Gene regulatory network reconstruction using time-delayed S-system model
2017-02-16T02:54:45Z (GMT) by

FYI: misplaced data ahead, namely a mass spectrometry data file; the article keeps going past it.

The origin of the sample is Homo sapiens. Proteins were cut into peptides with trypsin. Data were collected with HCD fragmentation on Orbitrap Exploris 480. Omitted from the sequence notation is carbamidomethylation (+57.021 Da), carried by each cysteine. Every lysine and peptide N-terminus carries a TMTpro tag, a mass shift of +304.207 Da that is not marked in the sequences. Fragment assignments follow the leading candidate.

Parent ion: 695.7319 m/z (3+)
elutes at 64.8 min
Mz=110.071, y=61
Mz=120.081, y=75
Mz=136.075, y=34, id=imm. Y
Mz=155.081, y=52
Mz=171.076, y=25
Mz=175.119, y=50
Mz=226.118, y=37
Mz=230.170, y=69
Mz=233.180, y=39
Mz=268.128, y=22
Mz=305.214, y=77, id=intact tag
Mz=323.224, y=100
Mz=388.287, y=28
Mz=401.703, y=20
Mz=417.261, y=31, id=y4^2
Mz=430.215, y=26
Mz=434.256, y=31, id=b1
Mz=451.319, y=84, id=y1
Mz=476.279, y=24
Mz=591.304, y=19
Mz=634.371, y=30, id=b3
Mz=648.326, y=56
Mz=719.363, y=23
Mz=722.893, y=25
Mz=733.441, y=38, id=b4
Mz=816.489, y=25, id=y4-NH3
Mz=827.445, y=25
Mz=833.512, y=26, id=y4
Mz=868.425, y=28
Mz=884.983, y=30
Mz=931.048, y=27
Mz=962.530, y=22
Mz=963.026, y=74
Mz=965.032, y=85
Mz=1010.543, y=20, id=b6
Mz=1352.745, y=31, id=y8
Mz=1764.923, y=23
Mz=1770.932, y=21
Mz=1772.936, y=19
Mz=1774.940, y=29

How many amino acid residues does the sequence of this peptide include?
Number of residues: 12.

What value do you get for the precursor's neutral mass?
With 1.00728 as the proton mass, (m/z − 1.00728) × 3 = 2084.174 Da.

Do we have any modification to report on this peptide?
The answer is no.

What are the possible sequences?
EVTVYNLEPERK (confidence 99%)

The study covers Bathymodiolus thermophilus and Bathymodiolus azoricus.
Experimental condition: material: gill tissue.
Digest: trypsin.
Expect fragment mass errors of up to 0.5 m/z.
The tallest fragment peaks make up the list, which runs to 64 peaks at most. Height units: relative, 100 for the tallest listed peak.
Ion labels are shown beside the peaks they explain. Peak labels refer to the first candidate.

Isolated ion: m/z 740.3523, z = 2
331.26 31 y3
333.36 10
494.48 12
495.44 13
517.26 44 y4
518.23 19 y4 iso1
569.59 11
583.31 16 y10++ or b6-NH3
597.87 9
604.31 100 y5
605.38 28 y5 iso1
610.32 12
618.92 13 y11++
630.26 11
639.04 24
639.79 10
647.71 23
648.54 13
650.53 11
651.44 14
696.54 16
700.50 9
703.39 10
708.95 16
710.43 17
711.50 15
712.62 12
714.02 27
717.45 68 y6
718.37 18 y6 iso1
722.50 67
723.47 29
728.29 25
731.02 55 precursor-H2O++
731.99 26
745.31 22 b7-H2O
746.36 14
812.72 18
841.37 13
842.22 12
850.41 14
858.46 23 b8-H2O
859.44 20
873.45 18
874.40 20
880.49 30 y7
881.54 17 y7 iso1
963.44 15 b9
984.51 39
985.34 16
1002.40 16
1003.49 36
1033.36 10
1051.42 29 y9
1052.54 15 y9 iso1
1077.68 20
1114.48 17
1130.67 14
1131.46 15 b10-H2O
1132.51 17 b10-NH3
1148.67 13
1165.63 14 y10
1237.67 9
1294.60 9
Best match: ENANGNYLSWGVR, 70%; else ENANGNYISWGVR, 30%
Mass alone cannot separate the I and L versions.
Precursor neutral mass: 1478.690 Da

The advent of microarray technology and the availability of high-throughput timeseries gene expression data has gradually led to the emergence of system biologists’ proficiency in determining cellular dynamics, thus enabling the reverse engineering of Gene Regulatory Networks (GRNs). However, the curse of dimensionality, i.e., very few observations available for a large number of genes, is still considered one of the key factors affecting the inferring of GRNs from time-series data. Amongst the available models to infer GRNs, S-system formalism is considered to be an excellent compromise between accuracy and mathematical flexibility. Although the S-system model has the ability to represent the regulations very accurately, due to the higher number of parameters, it is currently limited to reconstructing small-and medium-scale GRNs. Evolutionary algorithms, a sub-field of computational intelligence, have been widely used for optimization in reverse engineering GRNs (and specifically with the S-system model) because of its computational simplicity and its capacity to cater difficult and intractable problems. As one of its objectives, this research aims to develop efficient evolutionary optimization techniques for S-system based GRN modeling. For implementing evolutionary optimization, Differential Evolution (DE) and its variants show promise in the complex multi-modal search landscape which exist during the process of reverse engineering GRNs. However, considering that for large-scale GRNs the performance of DE can deteriorate and cause the algorithm to frequently stall or become stuck in local minima, as the first step to achieve the objective of efficient algorithm design, we incorporate the domain knowledge in the initial population generation and a new mutation operation (Flip Operation or FO) in the optimization process. Incorporation of knowledge allows the population to commence with good seeds, while the proposed FO allows the optimization to search for global solutions by not getting potentially trapped in local minima. A refinement algorithm is also included as a post-processing operation to eliminate possible false regulations from the near optimal candidate solutions. Further, domain knowledge is also incorporated to develop a novel cardinality based fitness criteria that is motivated with the biologically relevant power-law distribution of genes’ in-degrees. The adaptive nature of the maximum and minimum in-degrees allows dynamic reduction of search space, thereby resulting in a skeletal structure of the network with accurate parameters values. In other words, the new approach improves the search technique and reaches the solution more quickly compared to the existing methods in the literature. The cardinality values are updated adaptively to further narrow down the search space to obtain superior results quickly. In addition, the method is further improvised so that it can cope with the absence of microRNA (miRNA) expression profiles during the inference process. A critical analysis is also presented on the influence of miRNAs regulations on the GRN, in spite of a lack of miRNA data. Since the traditional S-system models genetic interactions with non-time-delayed ordinary differential equations, all reverse engineering methods using the S-system model can only infer instantaneous regulations. Thus, time-delayed regulations, whose existence is obvious in the GRNs, are either missed completely or these are inferred with incorrect regulatory weight and/or direction by the existing methods. In this research, by including time-delays to be part of the S-system parameters, a novel time-delayed S-system (TDSS) model is proposed to overcome limitations of the existing S-system model. Moreover, we have further improved our inference method developed earlier to reconstruct the network by simultaneously inferring instantaneous and time-delayed regulations present in the GRNs. Due to the large number of parameters to infer, the current state-of-the-art S-system modeling approaches are limited to reconstructing small-and medium-scale GNRs. Exploiting the biological interactions of a GRN and the knowledge about genes, we show that a GRN can be naturally decoupled and incorporated in our proposed time-delayed S-system modeling. In the process, the previous fitness function is also enhanced to work more effectively to infer model parameters (including time-delays) of very large-scale GRNs. We also demonstrate how a domain knowledgebased clustering technique can be applied to develop a local search procedure that is very effective while inferring regulations of large-scale GRNs.